Professors contextualize Russian invasion of Ukraine

By Christopher Gillett

The ongoing Russian invasion of Ukraine began over a month ago. Youngstown State University academics provided context to the expansion of a conflict occurring since 2014 that has deep historical roots.

Brian Bonhomme, a history professor at YSU, specializes in environmental and Russian history. He explained much of the history behind the conflict between the countries and articulated the inaccuracies in many of Russia’s justifications.

Among Russia’s justifications for the invasion is the claim that Ukraine does not have a history and is appropriating Russian history. While both countries’ histories originate with the Medieval Kievan Rus, a Slavic-Viking kingdom which converted to Orthodox Christianity, Ukraine is not appropriating Russian history, Bonhomme explained.

“Over many centuries, [Ukraine has] been a part of Austria, Poland, [Poland-Lithuania, and] Russia. It’s one of these areas that’s struggled for a long time to create and articulate a national identity. It’s had a national identity for a long time. It clearly is a state. It clearly is a nation, but it’s only been an independent state for about 30 years,” he said.

During the First World War and the Russian Civil War, Ukraine had a brief independence but was brought into the Soviet Union, as Bonhomme put it, “kicking and screaming.” Under the Soviets, Ukraine dealt with a government-manufactured famine, which was known in the Ukrainian language as the Holodomor, translated as “famine-death.” According to Bonhomme, the U.S. Senate recognized the famine as a genocide in 2018. Both the Russian Empire and Soviet Union left bad memories for Ukraine.

Russia has also justified the invasion with the claim of “denazification.” Bonhomme explained the historical context. 

“When the Nazis invaded the Soviet Union in 1941, they came through Ukraine in many places, and some Ukrainians cooperated with the Nazis when they came in, seeing the Nazis as potential liberators from the horrors of the Stalinist Soviet Union that they were living under. That alliance didn’t go very far and didn’t last very long, but there is a clear tendency in Russia to see those Ukrainians who collaborated with the Nazis in an extraordinarily negative light, and I think a lot of conflation of modern Ukrainian nationalism with that World War II-era Nazism,” he said.

Like many countries today, Ukraine has Neo-Nazi groups. Azov Battalion is one of the largest Neo-Nazi groups in Ukraine, and, according to The New York Times, is currently fighting in Mariupol against Russia.

Before 2014, many former communist countries were joining NATO, which made Russia nervous. When Ukrainians overthrew the pro-Russian president Viktor Yanukovych in 2014, this was enough pretext to go to war.

“From the point of [view of] Russia, [NATO’s expansion] has always looked like a creeping invasion,” Bonhomme said. “This isn’t something where Putin got up in a bad mood one morning and decided to invade Ukraine. This has been coming for a long time.”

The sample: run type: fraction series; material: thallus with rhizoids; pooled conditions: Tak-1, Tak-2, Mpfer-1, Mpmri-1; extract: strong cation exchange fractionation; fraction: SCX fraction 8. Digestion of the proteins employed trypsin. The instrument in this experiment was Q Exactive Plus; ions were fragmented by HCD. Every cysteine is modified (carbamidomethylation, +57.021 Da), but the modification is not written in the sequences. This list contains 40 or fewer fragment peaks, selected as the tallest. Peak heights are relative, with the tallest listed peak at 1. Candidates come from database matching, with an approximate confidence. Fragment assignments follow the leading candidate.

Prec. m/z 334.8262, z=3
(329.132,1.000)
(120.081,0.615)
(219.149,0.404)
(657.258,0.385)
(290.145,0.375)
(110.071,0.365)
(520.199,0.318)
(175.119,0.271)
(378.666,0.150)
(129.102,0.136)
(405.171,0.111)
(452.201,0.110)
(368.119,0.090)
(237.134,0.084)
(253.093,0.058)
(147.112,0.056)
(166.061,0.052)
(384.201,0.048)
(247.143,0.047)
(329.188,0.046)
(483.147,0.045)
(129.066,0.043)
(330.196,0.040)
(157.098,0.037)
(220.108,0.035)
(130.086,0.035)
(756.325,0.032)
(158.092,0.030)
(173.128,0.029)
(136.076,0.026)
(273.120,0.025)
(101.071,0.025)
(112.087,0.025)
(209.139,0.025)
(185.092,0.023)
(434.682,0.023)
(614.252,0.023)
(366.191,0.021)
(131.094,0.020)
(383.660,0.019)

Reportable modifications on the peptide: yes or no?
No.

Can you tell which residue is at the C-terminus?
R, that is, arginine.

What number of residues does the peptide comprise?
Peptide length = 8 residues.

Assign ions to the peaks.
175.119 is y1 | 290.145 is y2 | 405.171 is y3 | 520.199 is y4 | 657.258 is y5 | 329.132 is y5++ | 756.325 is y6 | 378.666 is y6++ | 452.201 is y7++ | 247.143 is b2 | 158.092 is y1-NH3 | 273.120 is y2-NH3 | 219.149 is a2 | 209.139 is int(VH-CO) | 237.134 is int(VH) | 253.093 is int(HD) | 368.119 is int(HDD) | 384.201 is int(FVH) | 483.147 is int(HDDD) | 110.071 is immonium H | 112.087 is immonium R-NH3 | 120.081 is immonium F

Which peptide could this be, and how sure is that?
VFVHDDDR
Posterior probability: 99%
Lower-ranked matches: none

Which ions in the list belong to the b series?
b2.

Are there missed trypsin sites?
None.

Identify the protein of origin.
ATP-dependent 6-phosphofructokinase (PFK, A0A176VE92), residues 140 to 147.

Paul Sracic, a professor of politics and international relations who focuses on East Asia, expanded on this and gave his thoughts on Ukraine’s President Volodymyr Zelenskyy.

“I think that Zelenskyy has done a very good job using the media to gain sympathy for Ukraine, and this has helped to unify the West against Russia.  Zelenskyy and NATO can perhaps be criticized for pushing too hard on making Ukraine a part of NATO, something that Russia felt was very threatening,” he said.

YSU history professor David Simonelli specializes in contemporary and European history. His study has given him an understanding of the current conflict. He explained his worry around tactical nuclear weapons. According to Simonelli, these are atomic bombs of similar caliber to those dropped on Japan, which can now be carried in a backpack with some difficulty. 

“[Russia] may lose their patience and use one, and the use of one nuclear weapon is enough to bring dramatic climate change to this planet that could have an impact on Youngstown — or frankly just the entire world — in throwing up dust, ash, everything else into the atmosphere. It may come back to your life, if an atomic bomb is dropped there,” he said. “The chances of it happening are slim, but slim is not good enough. It has to be zero percent, and we have not been vigilant about this the same way we were during the Cold War.”

He also explained how the invasion is affecting Germany and NATO.

“Germany is rebuilding its army for the first time since the Second World War began, beginning to take itself seriously as a military power — which, of course all ought to be a little bit concerned about considering the Prussian past — but also, at least in terms of the German future, could and likely will be a boom to the United States in that Germany will begin pulling its weight a lot more in NATO than it has been in the past,” he said.

He also highlighted the similarities between Putin and Kaiser Wilhelm II of Germany before World War I.

“Whenever I am talking [with a class] about the First World War and we discuss Kaiser Wilhelm II as a personality, I always tell them that if they really want to know what he was like to take a look at the way that Putin operates in the world. [Putin has a] very similar desire to project himself as being overly masculine. [He is] determined that Russia be consulted in whatever diplomatic issue is going on because they’re Russian. A good example of that is our issues in Syria,” he said.

For readers interested in keeping up with the war, Sracic recommended The Financial Times, The New York Times, The Washington Post and The Wall Street Journal. For more historical context, Simonelli recommended the book “Lenin’s Tomb” by David Remnick, which details the fall of the Soviet Union.